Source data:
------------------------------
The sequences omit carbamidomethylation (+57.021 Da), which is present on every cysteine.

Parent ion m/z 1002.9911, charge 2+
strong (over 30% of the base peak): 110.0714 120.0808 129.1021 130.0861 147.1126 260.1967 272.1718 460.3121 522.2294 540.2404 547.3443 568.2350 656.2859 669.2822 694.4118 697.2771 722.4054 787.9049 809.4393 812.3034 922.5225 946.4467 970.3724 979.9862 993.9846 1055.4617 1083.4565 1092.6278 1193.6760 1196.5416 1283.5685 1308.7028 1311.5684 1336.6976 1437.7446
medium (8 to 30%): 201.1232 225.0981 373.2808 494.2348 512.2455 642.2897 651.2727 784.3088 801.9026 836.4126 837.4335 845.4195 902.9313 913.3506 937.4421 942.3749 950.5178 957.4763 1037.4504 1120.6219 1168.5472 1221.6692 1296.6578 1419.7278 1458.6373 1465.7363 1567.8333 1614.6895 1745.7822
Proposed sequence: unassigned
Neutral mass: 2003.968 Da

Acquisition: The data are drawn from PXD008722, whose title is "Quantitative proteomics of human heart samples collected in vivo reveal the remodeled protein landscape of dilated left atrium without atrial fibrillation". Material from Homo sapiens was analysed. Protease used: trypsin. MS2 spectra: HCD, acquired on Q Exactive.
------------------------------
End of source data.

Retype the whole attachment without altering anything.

The sequences omit carbamidomethylation (+57.021 Da), which is present on every cysteine.

Parent ion m/z 1002.9911, charge 2+
strong (over 30% of the base peak): 110.0714 120.0808 129.1021 130.0861 147.1126 260.1967 272.1718 460.3121 522.2294 540.2404 547.3443 568.2350 656.2859 669.2822 694.4118 697.2771 722.4054 787.9049 809.4393 812.3034 922.5225 946.4467 970.3724 979.9862 993.9846 1055.4617 1083.4565 1092.6278 1193.6760 1196.5416 1283.5685 1308.7028 1311.5684 1336.6976 1437.7446
medium (8 to 30%): 201.1232 225.0981 373.2808 494.2348 512.2455 642.2897 651.2727 784.3088 801.9026 836.4126 837.4335 845.4195 902.9313 913.3506 937.4421 942.3749 950.5178 957.4763 1037.4504 1120.6219 1168.5472 1221.6692 1296.6578 1419.7278 1458.6373 1465.7363 1567.8333 1614.6895 1745.7822
Proposed sequence: unassigned
Neutral mass: 2003.968 Da

Acquisition: The data are drawn from PXD008722, whose title is "Quantitative proteomics of human heart samples collected in vivo reveal the remodeled protein landscape of dilated left atrium without atrial fibrillation". Material from Homo sapiens was analysed. Protease used: trypsin. MS2 spectra: HCD, acquired on Q Exactive.